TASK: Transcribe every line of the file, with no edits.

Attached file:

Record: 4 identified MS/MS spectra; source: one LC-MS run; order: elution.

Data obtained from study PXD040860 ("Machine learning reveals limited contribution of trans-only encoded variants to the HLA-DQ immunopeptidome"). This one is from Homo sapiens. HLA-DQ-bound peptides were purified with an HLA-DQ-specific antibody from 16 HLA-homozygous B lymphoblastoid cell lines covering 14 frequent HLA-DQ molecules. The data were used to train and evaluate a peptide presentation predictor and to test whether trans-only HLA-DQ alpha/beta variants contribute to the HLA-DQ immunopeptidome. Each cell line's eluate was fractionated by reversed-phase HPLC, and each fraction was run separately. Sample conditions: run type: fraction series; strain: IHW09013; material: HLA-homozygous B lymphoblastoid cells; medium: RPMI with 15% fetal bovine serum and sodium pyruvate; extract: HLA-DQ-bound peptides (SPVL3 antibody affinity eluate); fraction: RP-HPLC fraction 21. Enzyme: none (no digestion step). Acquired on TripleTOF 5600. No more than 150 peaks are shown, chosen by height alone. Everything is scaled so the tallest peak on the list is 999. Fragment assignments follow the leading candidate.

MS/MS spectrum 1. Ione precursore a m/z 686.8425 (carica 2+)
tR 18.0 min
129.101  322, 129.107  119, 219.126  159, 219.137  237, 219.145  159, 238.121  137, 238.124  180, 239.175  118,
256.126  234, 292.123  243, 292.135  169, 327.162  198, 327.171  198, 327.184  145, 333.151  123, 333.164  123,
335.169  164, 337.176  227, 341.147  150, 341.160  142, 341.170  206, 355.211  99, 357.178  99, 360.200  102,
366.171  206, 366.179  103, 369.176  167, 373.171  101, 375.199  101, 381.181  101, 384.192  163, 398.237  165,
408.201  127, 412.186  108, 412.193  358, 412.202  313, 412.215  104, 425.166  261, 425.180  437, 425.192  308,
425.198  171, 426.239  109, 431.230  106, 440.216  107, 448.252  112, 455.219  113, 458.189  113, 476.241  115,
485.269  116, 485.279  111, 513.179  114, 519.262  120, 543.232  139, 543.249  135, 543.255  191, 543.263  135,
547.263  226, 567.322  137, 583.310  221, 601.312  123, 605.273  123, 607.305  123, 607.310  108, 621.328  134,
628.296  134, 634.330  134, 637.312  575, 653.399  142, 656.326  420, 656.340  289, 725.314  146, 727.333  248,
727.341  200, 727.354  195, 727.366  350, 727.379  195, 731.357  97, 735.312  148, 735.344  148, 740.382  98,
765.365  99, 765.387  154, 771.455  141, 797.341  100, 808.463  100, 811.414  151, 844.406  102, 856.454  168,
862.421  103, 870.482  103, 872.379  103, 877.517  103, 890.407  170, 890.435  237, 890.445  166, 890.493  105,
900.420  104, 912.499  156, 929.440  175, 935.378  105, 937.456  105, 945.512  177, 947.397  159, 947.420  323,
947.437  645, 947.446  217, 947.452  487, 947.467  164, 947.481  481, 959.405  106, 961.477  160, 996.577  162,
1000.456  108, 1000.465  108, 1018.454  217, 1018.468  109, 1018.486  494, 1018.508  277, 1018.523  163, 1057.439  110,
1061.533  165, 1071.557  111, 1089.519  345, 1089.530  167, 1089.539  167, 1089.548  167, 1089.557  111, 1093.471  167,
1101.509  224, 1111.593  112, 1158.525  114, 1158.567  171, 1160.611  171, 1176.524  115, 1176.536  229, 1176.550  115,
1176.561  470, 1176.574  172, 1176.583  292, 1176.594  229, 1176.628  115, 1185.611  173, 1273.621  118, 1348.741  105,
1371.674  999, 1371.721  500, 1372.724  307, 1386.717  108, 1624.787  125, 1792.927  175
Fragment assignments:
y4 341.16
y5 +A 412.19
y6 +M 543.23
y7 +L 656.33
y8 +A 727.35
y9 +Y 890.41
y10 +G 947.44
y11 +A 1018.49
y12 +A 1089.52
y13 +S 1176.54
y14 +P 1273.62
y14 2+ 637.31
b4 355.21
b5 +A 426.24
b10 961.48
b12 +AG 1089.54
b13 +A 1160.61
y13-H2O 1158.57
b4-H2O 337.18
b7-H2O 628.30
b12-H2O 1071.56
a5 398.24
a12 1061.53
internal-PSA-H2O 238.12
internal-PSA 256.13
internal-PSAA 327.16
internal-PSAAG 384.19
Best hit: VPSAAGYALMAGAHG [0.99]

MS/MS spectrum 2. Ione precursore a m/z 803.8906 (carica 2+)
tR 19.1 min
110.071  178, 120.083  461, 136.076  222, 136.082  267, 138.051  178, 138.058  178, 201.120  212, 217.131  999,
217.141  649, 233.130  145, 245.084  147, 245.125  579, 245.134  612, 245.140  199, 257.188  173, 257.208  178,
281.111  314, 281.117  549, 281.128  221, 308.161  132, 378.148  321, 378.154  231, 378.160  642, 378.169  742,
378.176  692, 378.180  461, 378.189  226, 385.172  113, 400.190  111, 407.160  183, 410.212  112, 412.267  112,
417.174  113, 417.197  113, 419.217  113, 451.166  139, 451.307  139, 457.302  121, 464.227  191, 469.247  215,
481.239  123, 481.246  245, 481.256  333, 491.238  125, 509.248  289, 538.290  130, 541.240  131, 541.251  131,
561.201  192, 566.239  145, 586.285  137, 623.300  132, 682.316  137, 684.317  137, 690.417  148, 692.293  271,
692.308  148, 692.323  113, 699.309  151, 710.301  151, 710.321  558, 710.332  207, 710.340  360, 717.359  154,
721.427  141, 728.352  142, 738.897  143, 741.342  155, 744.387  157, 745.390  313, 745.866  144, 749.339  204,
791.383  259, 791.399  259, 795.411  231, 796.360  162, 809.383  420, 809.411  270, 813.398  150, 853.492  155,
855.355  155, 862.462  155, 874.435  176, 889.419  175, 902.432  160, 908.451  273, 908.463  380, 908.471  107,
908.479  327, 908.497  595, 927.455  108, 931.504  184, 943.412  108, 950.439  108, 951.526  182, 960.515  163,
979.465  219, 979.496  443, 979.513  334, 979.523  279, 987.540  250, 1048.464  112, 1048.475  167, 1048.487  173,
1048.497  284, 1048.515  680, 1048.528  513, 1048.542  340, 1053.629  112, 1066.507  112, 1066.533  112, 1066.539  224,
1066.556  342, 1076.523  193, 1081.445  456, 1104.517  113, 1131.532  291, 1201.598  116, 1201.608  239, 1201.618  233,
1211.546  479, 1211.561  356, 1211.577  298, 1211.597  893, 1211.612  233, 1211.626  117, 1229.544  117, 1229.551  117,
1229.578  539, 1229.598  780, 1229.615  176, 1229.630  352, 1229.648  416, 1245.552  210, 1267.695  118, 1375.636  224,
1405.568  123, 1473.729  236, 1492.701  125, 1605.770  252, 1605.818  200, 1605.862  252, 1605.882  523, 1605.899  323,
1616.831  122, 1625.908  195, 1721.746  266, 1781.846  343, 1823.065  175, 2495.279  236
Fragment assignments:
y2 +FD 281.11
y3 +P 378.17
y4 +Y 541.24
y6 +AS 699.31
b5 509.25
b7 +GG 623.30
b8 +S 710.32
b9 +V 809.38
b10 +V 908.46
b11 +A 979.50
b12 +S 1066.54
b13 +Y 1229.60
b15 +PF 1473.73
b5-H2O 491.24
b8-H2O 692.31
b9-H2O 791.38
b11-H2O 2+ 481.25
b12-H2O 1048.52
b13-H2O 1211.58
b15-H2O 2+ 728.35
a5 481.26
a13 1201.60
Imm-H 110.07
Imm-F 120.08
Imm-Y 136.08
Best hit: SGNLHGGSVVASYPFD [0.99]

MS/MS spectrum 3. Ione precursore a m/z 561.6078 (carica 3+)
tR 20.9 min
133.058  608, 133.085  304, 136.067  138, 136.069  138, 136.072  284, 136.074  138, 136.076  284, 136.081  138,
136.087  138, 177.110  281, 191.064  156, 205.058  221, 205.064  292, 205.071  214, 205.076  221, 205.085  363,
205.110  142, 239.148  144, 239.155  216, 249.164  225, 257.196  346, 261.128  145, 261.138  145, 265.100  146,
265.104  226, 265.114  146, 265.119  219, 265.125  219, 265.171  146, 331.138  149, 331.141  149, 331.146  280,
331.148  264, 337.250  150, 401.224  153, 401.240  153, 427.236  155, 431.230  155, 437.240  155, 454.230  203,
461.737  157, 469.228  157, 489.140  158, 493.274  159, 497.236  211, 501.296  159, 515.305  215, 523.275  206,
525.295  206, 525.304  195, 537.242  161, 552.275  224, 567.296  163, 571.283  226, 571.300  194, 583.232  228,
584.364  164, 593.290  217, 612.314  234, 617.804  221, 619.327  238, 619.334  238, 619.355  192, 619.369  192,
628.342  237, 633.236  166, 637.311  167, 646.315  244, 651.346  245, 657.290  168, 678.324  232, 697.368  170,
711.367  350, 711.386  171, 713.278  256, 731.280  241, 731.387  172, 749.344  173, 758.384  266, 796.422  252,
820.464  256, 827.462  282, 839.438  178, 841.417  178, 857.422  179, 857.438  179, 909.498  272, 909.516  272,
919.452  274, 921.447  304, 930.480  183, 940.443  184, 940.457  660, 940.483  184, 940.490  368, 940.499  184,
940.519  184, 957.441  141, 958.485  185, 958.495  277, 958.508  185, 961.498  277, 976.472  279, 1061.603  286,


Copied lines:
Record: 4 identified MS/MS spectra; source: one LC-MS run; order: elution.

Data obtained from study PXD040860 ("Machine learning reveals limited contribution of trans-only encoded variants to the HLA-DQ immunopeptidome"). This one is from Homo sapiens. HLA-DQ-bound peptides were purified with an HLA-DQ-specific antibody from 16 HLA-homozygous B lymphoblastoid cell lines covering 14 frequent HLA-DQ molecules. The data were used to train and evaluate a peptide presentation predictor and to test whether trans-only HLA-DQ alpha/beta variants contribute to the HLA-DQ immunopeptidome. Each cell line's eluate was fractionated by reversed-phase HPLC, and each fraction was run separately. Sample conditions: run type: fraction series; strain: IHW09013; material: HLA-homozygous B lymphoblastoid cells; medium: RPMI with 15% fetal bovine serum and sodium pyruvate; extract: HLA-DQ-bound peptides (SPVL3 antibody affinity eluate); fraction: RP-HPLC fraction 21. Enzyme: none (no digestion step). Acquired on TripleTOF 5600. No more than 150 peaks are shown, chosen by height alone. Everything is scaled so the tallest peak on the list is 999. Fragment assignments follow the leading candidate.

MS/MS spectrum 1. Ione precursore a m/z 686.8425 (carica 2+)
tR 18.0 min
129.101  322, 129.107  119, 219.126  159, 219.137  237, 219.145  159, 238.121  137, 238.124  180, 239.175  118,
256.126  234, 292.123  243, 292.135  169, 327.162  198, 327.171  198, 327.184  145, 333.151  123, 333.164  123,
335.169  164, 337.176  227, 341.147  150, 341.160  142, 341.170  206, 355.211  99, 357.178  99, 360.200  102,
366.171  206, 366.179  103, 369.176  167, 373.171  101, 375.199  101, 381.181  101, 384.192  163, 398.237  165,
408.201  127, 412.186  108, 412.193  358, 412.202  313, 412.215  104, 425.166  261, 425.180  437, 425.192  308,
425.198  171, 426.239  109, 431.230  106, 440.216  107, 448.252  112, 455.219  113, 458.189  113, 476.241  115,
485.269  116, 485.279  111, 513.179  114, 519.262  120, 543.232  139, 543.249  135, 543.255  191, 543.263  135,
547.263  226, 567.322  137, 583.310  221, 601.312  123, 605.273  123, 607.305  123, 607.310  108, 621.328  134,
628.296  134, 634.330  134, 637.312  575, 653.399  142, 656.326  420, 656.340  289, 725.314  146, 727.333  248,
727.341  200, 727.354  195, 727.366  350, 727.379  195, 731.357  97, 735.312  148, 735.344  148, 740.382  98,
765.365  99, 765.387  154, 771.455  141, 797.341  100, 808.463  100, 811.414  151, 844.406  102, 856.454  168,
862.421  103, 870.482  103, 872.379  103, 877.517  103, 890.407  170, 890.435  237, 890.445  166, 890.493  105,
900.420  104, 912.499  156, 929.440  175, 935.378  105, 937.456  105, 945.512  177, 947.397  159, 947.420  323,
947.437  645, 947.446  217, 947.452  487, 947.467  164, 947.481  481, 959.405  106, 961.477  160, 996.577  162,
1000.456  108, 1000.465  108, 1018.454  217, 1018.468  109, 1018.486  494, 1018.508  277, 1018.523  163, 1057.439  110,
1061.533  165, 1071.557  111, 1089.519  345, 1089.530  167, 1089.539  167, 1089.548  167, 1089.557  111, 1093.471  167,
1101.509  224, 1111.593  112, 1158.525  114, 1158.567  171, 1160.611  171, 1176.524  115, 1176.536  229, 1176.550  115,
1176.561  470, 1176.574  172, 1176.583  292, 1176.594  229, 1176.628  115, 1185.611  173, 1273.621  118, 1348.741  105,
1371.674  999, 1371.721  500, 1372.724  307, 1386.717  108, 1624.787  125, 1792.927  175
Fragment assignments:
y4 341.16
y5 +A 412.19
y6 +M 543.23
y7 +L 656.33
y8 +A 727.35
y9 +Y 890.41
y10 +G 947.44
y11 +A 1018.49
y12 +A 1089.52
y13 +S 1176.54
y14 +P 1273.62
y14 2+ 637.31
b4 355.21
b5 +A 426.24
b10 961.48
b12 +AG 1089.54
b13 +A 1160.61
y13-H2O 1158.57
b4-H2O 337.18
b7-H2O 628.30
b12-H2O 1071.56
a5 398.24
a12 1061.53
internal-PSA-H2O 238.12
internal-PSA 256.13
internal-PSAA 327.16
internal-PSAAG 384.19
Best hit: VPSAAGYALMAGAHG [0.99]

MS/MS spectrum 2. Ione precursore a m/z 803.8906 (carica 2+)
tR 19.1 min
110.071  178, 120.083  461, 136.076  222, 136.082  267, 138.051  178, 138.058  178, 201.120  212, 217.131  999,
217.141  649, 233.130  145, 245.084  147, 245.125  579, 245.134  612, 245.140  199, 257.188  173, 257.208  178,
281.111  314, 281.117  549, 281.128  221, 308.161  132, 378.148  321, 378.154  231, 378.160  642, 378.169  742,
378.176  692, 378.180  461, 378.189  226, 385.172  113, 400.190  111, 407.160  183, 410.212  112, 412.267  112,
417.174  113, 417.197  113, 419.217  113, 451.166  139, 451.307  139, 457.302  121, 464.227  191, 469.247  215,
481.239  123, 481.246  245, 481.256  333, 491.238  125, 509.248  289, 538.290  130, 541.240  131, 541.251  131,
561.201  192, 566.239  145, 586.285  137, 623.300  132, 682.316  137, 684.317  137, 690.417  148, 692.293  271,
692.308  148, 692.323  113, 699.309  151, 710.301  151, 710.321  558, 710.332  207, 710.340  360, 717.359  154,
721.427  141, 728.352  142, 738.897  143, 741.342  155, 744.387  157, 745.390  313, 745.866  144, 749.339  204,
791.383  259, 791.399  259, 795.411  231, 796.360  162, 809.383  420, 809.411  270, 813.398  150, 853.492  155,
855.355  155, 862.462  155, 874.435  176, 889.419  175, 902.432  160, 908.451  273, 908.463  380, 908.471  107,
908.479  327, 908.497  595, 927.455  108, 931.504  184, 943.412  108, 950.439  108, 951.526  182, 960.515  163,
979.465  219, 979.496  443, 979.513  334, 979.523  279, 987.540  250, 1048.464  112, 1048.475  167, 1048.487  173,
1048.497  284, 1048.515  680, 1048.528  513, 1048.542  340, 1053.629  112, 1066.507  112, 1066.533  112, 1066.539  224,
1066.556  342, 1076.523  193, 1081.445  456, 1104.517  113, 1131.532  291, 1201.598  116, 1201.608  239, 1201.618  233,
1211.546  479, 1211.561  356, 1211.577  298, 1211.597  893, 1211.612  233, 1211.626  117, 1229.544  117, 1229.551  117,
1229.578  539, 1229.598  780, 1229.615  176, 1229.630  352, 1229.648  416, 1245.552  210, 1267.695  118, 1375.636  224,
1405.568  123, 1473.729  236, 1492.701  125, 1605.770  252, 1605.818  200, 1605.862  252, 1605.882  523, 1605.899  323,
1616.831  122, 1625.908  195, 1721.746  266, 1781.846  343, 1823.065  175, 2495.279  236
Fragment assignments:
y2 +FD 281.11
y3 +P 378.17
y4 +Y 541.24
y6 +AS 699.31
b5 509.25
b7 +GG 623.30
b8 +S 710.32
b9 +V 809.38
b10 +V 908.46
b11 +A 979.50
b12 +S 1066.54
b13 +Y 1229.60
b15 +PF 1473.73
b5-H2O 491.24
b8-H2O 692.31
b9-H2O 791.38
b11-H2O 2+ 481.25
b12-H2O 1048.52
b13-H2O 1211.58
b15-H2O 2+ 728.35
a5 481.26
a13 1201.60
Imm-H 110.07
Imm-F 120.08
Imm-Y 136.08
Best hit: SGNLHGGSVVASYPFD [0.99]

MS/MS spectrum 3. Ione precursore a m/z 561.6078 (carica 3+)
tR 20.9 min
133.058  608, 133.085  304, 136.067  138, 136.069  138, 136.072  284, 136.074  138, 136.076  284, 136.081  138,
136.087  138, 177.110  281, 191.064  156, 205.058  221, 205.064  292, 205.071  214, 205.076  221, 205.085  363,
205.110  142, 239.148  144, 239.155  216, 249.164  225, 257.196  346, 261.128  145, 261.138  145, 265.100  146,
265.104  226, 265.114  146, 265.119  219, 265.125  219, 265.171  146, 331.138  149, 331.141  149, 331.146  280,
331.148  264, 337.250  150, 401.224  153, 401.240  153, 427.236  155, 431.230  155, 437.240  155, 454.230  203,
461.737  157, 469.228  157, 489.140  158, 493.274  159, 497.236  211, 501.296  159, 515.305  215, 523.275  206,
525.295  206, 525.304  195, 537.242  161, 552.275  224, 567.296  163, 571.283  226, 571.300  194, 583.232  228,
584.364  164, 593.290  217, 612.314  234, 617.804  221, 619.327  238, 619.334  238, 619.355  192, 619.369  192,
628.342  237, 633.236  166, 637.311  167, 646.315  244, 651.346  245, 657.290  168, 678.324  232, 697.368  170,
711.367  350, 711.386  171, 713.278  256, 731.280  241, 731.387  172, 749.344  173, 758.384  266, 796.422  252,
820.464  256, 827.462  282, 839.438  178, 841.417  178, 857.422  179, 857.438  179, 909.498  272, 909.516  272,
919.452  274, 921.447  304, 930.480  183, 940.443  184, 940.457  660, 940.483  184, 940.490  368, 940.499  184,
940.519  184, 957.441  141, 958.485  185, 958.495  277, 958.508  185, 961.498  277, 976.472  279, 1061.603  286,